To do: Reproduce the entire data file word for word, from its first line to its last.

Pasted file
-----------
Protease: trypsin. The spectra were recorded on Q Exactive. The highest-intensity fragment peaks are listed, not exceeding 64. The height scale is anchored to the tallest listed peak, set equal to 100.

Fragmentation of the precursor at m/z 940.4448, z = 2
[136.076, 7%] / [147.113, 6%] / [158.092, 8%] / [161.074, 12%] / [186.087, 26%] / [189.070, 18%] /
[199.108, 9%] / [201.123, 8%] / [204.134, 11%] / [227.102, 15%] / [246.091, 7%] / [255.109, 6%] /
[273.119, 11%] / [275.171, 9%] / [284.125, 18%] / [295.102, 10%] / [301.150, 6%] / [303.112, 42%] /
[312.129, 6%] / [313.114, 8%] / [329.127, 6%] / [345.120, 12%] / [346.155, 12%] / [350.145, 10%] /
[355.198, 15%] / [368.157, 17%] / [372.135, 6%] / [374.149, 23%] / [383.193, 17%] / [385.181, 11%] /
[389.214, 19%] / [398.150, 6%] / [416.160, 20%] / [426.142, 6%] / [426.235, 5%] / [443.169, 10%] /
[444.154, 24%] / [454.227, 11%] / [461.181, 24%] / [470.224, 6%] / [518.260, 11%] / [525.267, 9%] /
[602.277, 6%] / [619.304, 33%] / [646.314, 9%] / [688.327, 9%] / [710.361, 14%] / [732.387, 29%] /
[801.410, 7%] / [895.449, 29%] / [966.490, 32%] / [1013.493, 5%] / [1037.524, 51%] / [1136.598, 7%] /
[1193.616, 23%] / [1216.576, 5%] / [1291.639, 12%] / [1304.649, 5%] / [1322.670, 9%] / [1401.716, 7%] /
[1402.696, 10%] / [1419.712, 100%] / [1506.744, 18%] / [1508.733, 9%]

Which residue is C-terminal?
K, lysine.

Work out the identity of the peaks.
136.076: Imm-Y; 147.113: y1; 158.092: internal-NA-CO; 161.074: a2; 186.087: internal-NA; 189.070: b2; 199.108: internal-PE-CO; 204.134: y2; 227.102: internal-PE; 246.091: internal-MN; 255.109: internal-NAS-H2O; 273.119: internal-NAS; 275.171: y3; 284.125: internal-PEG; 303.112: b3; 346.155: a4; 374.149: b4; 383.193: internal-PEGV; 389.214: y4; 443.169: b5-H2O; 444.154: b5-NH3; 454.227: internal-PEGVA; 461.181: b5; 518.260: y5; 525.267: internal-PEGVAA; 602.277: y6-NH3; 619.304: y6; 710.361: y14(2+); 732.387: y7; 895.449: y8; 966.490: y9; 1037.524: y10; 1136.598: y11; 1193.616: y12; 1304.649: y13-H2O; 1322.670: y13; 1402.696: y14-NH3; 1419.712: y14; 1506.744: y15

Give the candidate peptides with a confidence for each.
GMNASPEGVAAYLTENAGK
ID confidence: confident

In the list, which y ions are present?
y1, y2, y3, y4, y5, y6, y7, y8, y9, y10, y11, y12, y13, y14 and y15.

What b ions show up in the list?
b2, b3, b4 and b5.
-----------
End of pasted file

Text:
Protease: trypsin. The spectra were recorded on Q Exactive. The highest-intensity fragment peaks are listed, not exceeding 64. The height scale is anchored to the tallest listed peak, set equal to 100.

Fragmentation of the precursor at m/z 940.4448, z = 2
[136.076, 7%] / [147.113, 6%] / [158.092, 8%] / [161.074, 12%] / [186.087, 26%] / [189.070, 18%] /
[199.108, 9%] / [201.123, 8%] / [204.134, 11%] / [227.102, 15%] / [246.091, 7%] / [255.109, 6%] /
[273.119, 11%] / [275.171, 9%] / [284.125, 18%] / [295.102, 10%] / [301.150, 6%] / [303.112, 42%] /
[312.129, 6%] / [313.114, 8%] / [329.127, 6%] / [345.120, 12%] / [346.155, 12%] / [350.145, 10%] /
[355.198, 15%] / [368.157, 17%] / [372.135, 6%] / [374.149, 23%] / [383.193, 17%] / [385.181, 11%] /
[389.214, 19%] / [398.150, 6%] / [416.160, 20%] / [426.142, 6%] / [426.235, 5%] / [443.169, 10%] /
[444.154, 24%] / [454.227, 11%] / [461.181, 24%] / [470.224, 6%] / [518.260, 11%] / [525.267, 9%] /
[602.277, 6%] / [619.304, 33%] / [646.314, 9%] / [688.327, 9%] / [710.361, 14%] / [732.387, 29%] /
[801.410, 7%] / [895.449, 29%] / [966.490, 32%] / [1013.493, 5%] / [1037.524, 51%] / [1136.598, 7%] /
[1193.616, 23%] / [1216.576, 5%] / [1291.639, 12%] / [1304.649, 5%] / [1322.670, 9%] / [1401.716, 7%] /
[1402.696, 10%] / [1419.712, 100%] / [1506.744, 18%] / [1508.733, 9%]

Which residue is C-terminal?
K, lysine.

Work out the identity of the peaks.
136.076: Imm-Y; 147.113: y1; 158.092: internal-NA-CO; 161.074: a2; 186.087: internal-NA; 189.070: b2; 199.108: internal-PE-CO; 204.134: y2; 227.102: internal-PE; 246.091: internal-MN; 255.109: internal-NAS-H2O; 273.119: internal-NAS; 275.171: y3; 284.125: internal-PEG; 303.112: b3; 346.155: a4; 374.149: b4; 383.193: internal-PEGV; 389.214: y4; 443.169: b5-H2O; 444.154: b5-NH3; 454.227: internal-PEGVA; 461.181: b5; 518.260: y5; 525.267: internal-PEGVAA; 602.277: y6-NH3; 619.304: y6; 710.361: y14(2+); 732.387: y7; 895.449: y8; 966.490: y9; 1037.524: y10; 1136.598: y11; 1193.616: y12; 1304.649: y13-H2O; 1322.670: y13; 1402.696: y14-NH3; 1419.712: y14; 1506.744: y15

Give the candidate peptides with a confidence for each.
GMNASPEGVAAYLTENAGK
ID confidence: confident

In the list, which y ions are present?
y1, y2, y3, y4, y5, y6, y7, y8, y9, y10, y11, y12, y13, y14 and y15.

What b ions show up in the list?
b2, b3, b4 and b5.